Yilin: So there's been, over the last few years, a movement on social media and in the translation community called #NameTheTranslator, where people will post on social media and talk about the importance of crediting translators. As someone who was active on Twitter and who has talked about translation issues in the past, and who can't physically go visit the museum — it had already been on display for over a month at this point — I went to Twitter. I tagged the British Museum and posted some pictures of what I saw and was like, "@britishmuseum I just found out that you used my translations without permission. How are you going to fix this? #NameTheTranslator."

Talia: What was their response?

Yilin: They contacted me through email. The first reaction was like, "We forgot to put your name on the acknowledgement board, and we are grateful for the hundreds of people who helped make this exhibit happen." Again, I was shocked because it's not just you forgot my name on the board — you literally did not get permission in the first place, and I was uncredited. There are multiple things going on here.

Then there were more emails, offering to send me a permission form to get permission but emphasizing that they're an academic institution and many academics allow them to use their work for free or at a very low cost. So again, I was just very frustrated by the minimizing of what happened. And then before I could respond to that, they had just removed the Chinese original poetry along with the English translation. It was like, "We'll just pay you for the appearance in the catalog, which there's nothing we can do about because it's printed."

Talia: Just to make sure I'm understanding this right, their immediate solution was just to erase the poetry from the collection, and also to erase your translation along with it, rather than figuring out a way to make this right?

Yilin: That's right…. I understand mistakes happen. What happened the first time was already not great. But you could have taken steps to just work with me and fix that, rather than make the problem worse.

Talia: So it's taken almost two months, but you reached a settlement with the British Museum earlier this month. Both Qiu Jin's poetry and your translations are back in the exhibit. You're now credited as a translator. You're on the museum's website. There's a statement also that talks about how the museum is committed to making policy to make sure translators are properly credited on future projects. That sounds huge. How does it feel to know that you helped in making that happen?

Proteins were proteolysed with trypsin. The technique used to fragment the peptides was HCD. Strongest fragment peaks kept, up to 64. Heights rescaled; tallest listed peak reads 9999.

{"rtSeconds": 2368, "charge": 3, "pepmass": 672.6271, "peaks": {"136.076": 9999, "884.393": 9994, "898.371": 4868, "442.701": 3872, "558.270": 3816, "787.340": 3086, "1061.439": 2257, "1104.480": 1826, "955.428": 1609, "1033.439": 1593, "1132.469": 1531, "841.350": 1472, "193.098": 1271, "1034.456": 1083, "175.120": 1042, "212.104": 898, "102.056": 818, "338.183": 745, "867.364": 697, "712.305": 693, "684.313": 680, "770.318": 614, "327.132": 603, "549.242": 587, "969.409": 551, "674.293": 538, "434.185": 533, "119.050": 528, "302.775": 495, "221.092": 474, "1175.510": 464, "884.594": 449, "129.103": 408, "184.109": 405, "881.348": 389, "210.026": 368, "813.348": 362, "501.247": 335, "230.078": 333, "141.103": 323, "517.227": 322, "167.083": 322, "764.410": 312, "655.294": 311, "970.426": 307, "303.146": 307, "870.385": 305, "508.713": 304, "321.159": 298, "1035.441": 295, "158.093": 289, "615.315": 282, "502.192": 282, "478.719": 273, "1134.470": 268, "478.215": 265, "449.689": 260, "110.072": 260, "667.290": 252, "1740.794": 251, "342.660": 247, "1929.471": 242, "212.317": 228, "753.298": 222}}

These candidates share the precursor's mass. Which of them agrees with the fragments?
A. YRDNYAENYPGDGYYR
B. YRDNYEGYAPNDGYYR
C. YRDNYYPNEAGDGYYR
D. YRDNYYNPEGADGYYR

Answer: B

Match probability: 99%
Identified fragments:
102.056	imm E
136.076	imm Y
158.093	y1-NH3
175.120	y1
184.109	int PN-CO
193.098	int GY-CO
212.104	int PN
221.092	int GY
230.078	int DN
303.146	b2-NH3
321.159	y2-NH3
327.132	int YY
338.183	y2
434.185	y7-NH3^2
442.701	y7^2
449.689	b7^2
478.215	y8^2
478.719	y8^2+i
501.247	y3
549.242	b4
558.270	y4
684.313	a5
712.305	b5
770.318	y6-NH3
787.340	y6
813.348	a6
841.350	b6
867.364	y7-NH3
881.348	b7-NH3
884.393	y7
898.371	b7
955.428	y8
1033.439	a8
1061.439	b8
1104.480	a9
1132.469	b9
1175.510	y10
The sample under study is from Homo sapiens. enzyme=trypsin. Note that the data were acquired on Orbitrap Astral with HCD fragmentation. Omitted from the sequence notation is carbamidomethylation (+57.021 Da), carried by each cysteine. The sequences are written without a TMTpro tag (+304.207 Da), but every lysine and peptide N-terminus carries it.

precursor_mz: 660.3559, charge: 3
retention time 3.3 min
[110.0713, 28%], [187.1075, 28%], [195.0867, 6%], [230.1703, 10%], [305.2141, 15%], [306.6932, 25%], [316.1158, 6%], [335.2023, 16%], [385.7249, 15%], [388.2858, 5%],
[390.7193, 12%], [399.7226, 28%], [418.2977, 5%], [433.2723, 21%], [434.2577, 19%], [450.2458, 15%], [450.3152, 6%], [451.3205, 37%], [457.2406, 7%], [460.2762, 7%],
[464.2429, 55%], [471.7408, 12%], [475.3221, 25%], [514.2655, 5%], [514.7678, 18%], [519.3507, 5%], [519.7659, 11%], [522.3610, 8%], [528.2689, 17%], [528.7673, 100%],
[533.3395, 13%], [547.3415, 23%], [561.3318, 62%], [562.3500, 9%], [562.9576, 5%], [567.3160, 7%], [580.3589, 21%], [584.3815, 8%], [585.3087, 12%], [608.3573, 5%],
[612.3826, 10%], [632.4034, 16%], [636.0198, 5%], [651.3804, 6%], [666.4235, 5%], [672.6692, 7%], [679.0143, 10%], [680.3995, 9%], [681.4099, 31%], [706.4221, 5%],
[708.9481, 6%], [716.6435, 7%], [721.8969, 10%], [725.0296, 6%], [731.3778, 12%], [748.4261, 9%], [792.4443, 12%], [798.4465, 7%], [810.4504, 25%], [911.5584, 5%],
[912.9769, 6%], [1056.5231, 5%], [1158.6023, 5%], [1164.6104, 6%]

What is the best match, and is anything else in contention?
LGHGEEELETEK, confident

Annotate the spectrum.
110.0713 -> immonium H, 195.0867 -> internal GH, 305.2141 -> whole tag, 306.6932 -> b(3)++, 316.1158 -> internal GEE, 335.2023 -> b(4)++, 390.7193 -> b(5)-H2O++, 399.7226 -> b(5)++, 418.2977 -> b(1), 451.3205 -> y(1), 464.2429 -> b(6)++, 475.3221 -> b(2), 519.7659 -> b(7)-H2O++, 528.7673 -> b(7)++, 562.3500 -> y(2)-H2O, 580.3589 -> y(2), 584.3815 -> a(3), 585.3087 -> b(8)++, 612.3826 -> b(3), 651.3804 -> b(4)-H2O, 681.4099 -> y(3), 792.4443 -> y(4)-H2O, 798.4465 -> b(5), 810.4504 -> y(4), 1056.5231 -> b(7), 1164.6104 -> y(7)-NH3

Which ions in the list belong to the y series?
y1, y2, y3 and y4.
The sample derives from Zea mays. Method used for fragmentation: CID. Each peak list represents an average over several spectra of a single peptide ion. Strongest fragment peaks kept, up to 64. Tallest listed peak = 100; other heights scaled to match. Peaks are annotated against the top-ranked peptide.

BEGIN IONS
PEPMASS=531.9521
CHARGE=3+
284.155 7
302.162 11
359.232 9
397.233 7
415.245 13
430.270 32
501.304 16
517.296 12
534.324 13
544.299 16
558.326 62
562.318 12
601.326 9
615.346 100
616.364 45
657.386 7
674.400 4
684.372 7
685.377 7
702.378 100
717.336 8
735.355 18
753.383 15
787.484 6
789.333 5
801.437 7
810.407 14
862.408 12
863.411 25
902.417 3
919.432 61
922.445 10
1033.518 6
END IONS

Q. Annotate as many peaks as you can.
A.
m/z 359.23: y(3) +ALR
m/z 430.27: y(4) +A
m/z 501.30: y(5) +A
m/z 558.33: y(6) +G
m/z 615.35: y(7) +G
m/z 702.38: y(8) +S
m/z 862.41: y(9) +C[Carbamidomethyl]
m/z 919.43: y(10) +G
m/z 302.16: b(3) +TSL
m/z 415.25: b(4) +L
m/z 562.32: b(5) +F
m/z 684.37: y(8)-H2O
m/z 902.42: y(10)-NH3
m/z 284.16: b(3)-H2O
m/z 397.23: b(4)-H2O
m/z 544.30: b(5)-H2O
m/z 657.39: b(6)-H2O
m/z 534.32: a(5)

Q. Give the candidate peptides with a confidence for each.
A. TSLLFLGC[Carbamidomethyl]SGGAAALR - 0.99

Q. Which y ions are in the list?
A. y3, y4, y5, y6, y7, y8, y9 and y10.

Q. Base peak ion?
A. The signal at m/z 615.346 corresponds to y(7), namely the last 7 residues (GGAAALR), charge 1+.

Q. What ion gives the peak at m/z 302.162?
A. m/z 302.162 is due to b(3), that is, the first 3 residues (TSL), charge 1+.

Yilin: I appreciate that the British Museum came to me after I was able to get legal representation. It was one of the main things that I really wanted because I think it's very important for them to be accountable and give an explanation of what went wrong and how are they going to avoid repeating this mistake in the future, not just for me, but also for the Asian community. So that is really kind of important to set a precedent for them and for other museums — for anyone working with translators.

Talia: What do you feel like your experience says about the way that translators are valued?

Yilin: I think translation and translators have really been underappreciated. Some people on social media thought that translation was not copyrighted; some people think that translation is just running something through Google Translate, or it can be using a dictionary, or being multilingual. But it requires so many different kinds of skills, and is a labour and its own form of art, a type of writing. I think people really don't recognize how much work goes into translation, and people don't think about the people who are behind the translation.

You can listen to the full discussion from today's show on CBC Listen or on our podcast, Commotion with Elamin Abdelmahmoud, available wherever you get your podcasts.

Interview with Yilin Wang produced by Jean Kim.